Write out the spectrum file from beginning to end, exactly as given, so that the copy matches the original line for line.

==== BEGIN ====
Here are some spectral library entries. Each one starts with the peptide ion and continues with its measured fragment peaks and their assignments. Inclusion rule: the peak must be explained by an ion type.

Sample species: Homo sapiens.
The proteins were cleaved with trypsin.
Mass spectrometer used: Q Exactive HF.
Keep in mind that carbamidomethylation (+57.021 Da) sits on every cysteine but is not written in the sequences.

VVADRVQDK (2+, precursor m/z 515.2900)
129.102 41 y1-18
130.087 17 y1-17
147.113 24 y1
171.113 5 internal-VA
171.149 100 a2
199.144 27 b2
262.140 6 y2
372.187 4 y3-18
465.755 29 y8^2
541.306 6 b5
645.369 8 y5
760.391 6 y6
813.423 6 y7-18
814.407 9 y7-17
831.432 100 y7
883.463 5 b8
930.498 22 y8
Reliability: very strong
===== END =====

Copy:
Here are some spectral library entries. Each one starts with the peptide ion and continues with its measured fragment peaks and their assignments. Inclusion rule: the peak must be explained by an ion type.

Sample species: Homo sapiens.
The proteins were cleaved with trypsin.
Mass spectrometer used: Q Exactive HF.
Keep in mind that carbamidomethylation (+57.021 Da) sits on every cysteine but is not written in the sequences.

VVADRVQDK (2+, precursor m/z 515.2900)
129.102 41 y1-18
130.087 17 y1-17
147.113 24 y1
171.113 5 internal-VA
171.149 100 a2
199.144 27 b2
262.140 6 y2
372.187 4 y3-18
465.755 29 y8^2
541.306 6 b5
645.369 8 y5
760.391 6 y6
813.423 6 y7-18
814.407 9 y7-17
831.432 100 y7
883.463 5 b8
930.498 22 y8
Reliability: very strong